Authoring Judge: Justice Holly Kirby
Originating Judge: Judge Deanna B. Johnson
Hickman County Supreme Court 01/28/20
In Re: Rader Bonding Company, Inc.
M2017-01687-SC-R11-CD

We granted this appeal to determine whether a surety remains obligated under a bond agreement entered on the defendant’s arrest for driving under the influence second offense when a subsequent indictment charged the defendant with driving under the influence fourth offense.  We conclude that sureties remain obligated pursuant to Tennessee Code Annotated sections 40-11-130(a)(1), -138(b) and this Court’s holding in Young v. State, 121 S.W.2d 533 (Tenn. 1938).  We hold, therefore, that the trial court did not abuse its discretion when it entered the final judgment of forfeiture against Rader Bonding Company, Inc. (“Rader”) for the total amount of the bond and declined to grant Rader’s motion to alter or amend.  Accordingly, we reverse that portion of the Court of Criminal Appeals’ decision holding that Rader should have been relieved from forfeiture on the $7,500 bond in connection with the defendant’s DUI charge and affirm its conclusion that Rader remains obligated on the $2,500 bond in connection with the defendant’s driving on a revoked license charge.

Authoring Judge: Justice Cornelia A. Clark
Originating Judge: Judge Mark J. Fishburn
Davidson County Supreme Court 12/23/19
State of Tennessee v. Reuben Eugene Mitchell
E2017-01739-SC-R11-CD

The defendant, Reuben Eugene Mitchell, was convicted of one count of arson and one count of presenting a false or fraudulent insurance claim.  The Court of Criminal Appeals affirmed the defendant’s arson conviction but reversed his conviction for presenting a false or fraudulent insurance claim.  We granted the State’s application to appeal to address whether the proof at trial was sufficient to support the defendant’s conviction for presenting a false or fraudulent insurance claim.  Our review leads us to conclude that the evidence was sufficient.  Accordingly, we reverse in part the judgment of the Court of Criminal Appeals and reinstate the defendant’s conviction for presenting a false or fraudulent insurance claim.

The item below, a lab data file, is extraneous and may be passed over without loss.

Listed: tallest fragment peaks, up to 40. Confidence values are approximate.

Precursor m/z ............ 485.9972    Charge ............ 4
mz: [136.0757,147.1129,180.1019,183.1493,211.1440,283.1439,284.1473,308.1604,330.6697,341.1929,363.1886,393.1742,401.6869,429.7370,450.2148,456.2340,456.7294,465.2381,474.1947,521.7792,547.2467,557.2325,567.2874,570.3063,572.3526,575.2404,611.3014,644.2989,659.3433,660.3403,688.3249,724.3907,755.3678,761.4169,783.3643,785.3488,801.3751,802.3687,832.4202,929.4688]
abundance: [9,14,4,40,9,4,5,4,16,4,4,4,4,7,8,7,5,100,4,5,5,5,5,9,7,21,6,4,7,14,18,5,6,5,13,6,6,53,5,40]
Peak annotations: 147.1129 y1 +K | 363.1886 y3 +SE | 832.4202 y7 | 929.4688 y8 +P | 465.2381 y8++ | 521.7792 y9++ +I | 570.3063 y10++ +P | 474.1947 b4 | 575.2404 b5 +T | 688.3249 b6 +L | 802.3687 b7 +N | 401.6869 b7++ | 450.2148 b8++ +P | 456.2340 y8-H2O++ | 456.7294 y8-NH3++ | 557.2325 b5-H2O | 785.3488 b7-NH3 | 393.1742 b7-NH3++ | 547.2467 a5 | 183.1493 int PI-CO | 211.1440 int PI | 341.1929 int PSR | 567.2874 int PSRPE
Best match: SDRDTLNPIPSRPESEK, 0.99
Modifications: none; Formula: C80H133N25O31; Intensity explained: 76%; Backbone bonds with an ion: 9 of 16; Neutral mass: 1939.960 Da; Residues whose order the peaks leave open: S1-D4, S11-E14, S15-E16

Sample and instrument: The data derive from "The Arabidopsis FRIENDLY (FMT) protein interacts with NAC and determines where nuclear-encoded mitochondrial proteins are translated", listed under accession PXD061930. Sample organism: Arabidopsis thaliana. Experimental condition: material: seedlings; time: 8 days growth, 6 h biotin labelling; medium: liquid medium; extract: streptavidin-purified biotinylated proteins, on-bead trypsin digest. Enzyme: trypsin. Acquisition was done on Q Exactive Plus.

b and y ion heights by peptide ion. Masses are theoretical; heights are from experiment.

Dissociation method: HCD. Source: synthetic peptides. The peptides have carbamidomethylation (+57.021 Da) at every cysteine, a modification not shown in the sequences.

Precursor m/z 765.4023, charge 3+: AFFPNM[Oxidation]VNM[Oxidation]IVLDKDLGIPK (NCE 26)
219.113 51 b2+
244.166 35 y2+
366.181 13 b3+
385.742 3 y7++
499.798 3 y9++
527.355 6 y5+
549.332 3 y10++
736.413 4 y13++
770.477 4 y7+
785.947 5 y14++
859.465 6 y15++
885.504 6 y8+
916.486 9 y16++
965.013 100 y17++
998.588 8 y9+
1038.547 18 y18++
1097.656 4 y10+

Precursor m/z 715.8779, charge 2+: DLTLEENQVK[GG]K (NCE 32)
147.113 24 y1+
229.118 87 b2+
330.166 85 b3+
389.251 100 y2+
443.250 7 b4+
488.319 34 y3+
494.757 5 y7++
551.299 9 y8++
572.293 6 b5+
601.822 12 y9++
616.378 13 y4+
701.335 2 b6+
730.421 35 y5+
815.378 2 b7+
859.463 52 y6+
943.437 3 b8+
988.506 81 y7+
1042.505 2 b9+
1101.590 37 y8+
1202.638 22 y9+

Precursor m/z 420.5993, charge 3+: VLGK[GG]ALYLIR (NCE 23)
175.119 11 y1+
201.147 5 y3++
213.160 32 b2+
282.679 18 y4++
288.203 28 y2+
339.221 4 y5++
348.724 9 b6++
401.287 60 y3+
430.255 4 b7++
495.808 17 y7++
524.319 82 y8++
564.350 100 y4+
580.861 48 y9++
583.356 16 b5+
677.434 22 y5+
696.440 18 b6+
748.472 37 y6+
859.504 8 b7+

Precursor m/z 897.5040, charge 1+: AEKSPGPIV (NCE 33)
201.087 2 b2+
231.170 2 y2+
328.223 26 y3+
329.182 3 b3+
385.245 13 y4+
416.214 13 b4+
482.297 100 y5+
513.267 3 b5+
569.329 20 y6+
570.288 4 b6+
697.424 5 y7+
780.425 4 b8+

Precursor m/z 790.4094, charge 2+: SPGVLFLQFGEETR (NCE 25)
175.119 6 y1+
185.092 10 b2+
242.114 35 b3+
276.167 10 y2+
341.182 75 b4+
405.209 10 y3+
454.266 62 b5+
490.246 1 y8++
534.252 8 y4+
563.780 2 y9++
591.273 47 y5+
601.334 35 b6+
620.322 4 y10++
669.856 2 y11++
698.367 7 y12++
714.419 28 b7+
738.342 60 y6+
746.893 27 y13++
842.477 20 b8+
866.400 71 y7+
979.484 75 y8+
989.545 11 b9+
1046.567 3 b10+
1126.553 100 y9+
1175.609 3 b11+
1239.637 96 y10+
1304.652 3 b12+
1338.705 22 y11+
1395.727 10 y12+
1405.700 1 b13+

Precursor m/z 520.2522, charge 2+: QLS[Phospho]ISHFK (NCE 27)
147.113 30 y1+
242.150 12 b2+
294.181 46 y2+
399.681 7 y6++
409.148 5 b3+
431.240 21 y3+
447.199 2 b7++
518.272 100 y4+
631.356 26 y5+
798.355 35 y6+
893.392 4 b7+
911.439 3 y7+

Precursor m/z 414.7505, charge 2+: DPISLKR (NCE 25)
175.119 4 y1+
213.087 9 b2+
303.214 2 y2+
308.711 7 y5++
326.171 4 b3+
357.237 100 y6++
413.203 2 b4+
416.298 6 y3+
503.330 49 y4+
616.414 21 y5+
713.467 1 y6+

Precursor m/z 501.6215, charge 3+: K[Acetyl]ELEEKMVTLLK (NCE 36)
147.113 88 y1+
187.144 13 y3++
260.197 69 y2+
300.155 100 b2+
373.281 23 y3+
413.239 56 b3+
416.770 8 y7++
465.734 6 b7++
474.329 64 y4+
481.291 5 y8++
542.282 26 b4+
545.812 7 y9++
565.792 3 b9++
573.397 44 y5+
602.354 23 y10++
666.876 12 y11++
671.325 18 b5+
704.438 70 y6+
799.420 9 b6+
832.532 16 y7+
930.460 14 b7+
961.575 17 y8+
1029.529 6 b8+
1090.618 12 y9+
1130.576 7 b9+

Authoring Judge: Justice Roger A. Page
Originating Judge: Judge Steven W. Sword
Knox County Supreme Court 12/20/19
Jeffery Todd Burke v. Sparta Newspapers, Inc.
M2016-01065-SC-R11-CV

This appeal requires us to determine whether the fair report privilege applies to a nonpublic, one-on-one conversation between a newspaper reporter and a detective of a county sheriff’s department, who also served as the public information officer for the sheriff’s department. The plaintiff sued the newspaper alleging that it had published defamatory statements the detective made about the plaintiff during the nonpublic, one-on-one conversation with the reporter. The newspaper moved for summary judgment based on the fair report privilege. The trial court granted the newspaper summary judgment, but the Court of Appeals reversed. We hold that the fair report privilege applies only to public proceedings or official actions of government that have been made public and does not apply to the nonpublic, one-on-one conversation at issue here. On this basis alone we affirm the judgment of the Court of Appeals reversing the trial court’s decision granting the defendant summary judgment and remand to the trial court for further proceedings.  

Authoring Judge: Justice Cornelia A. Clark
Originating Judge: Judge Amy V. Hollars
White County Supreme Court 12/05/19
State of Tennessee v. Michael Eugene Tolle
E2017-00571-SC-R11-CD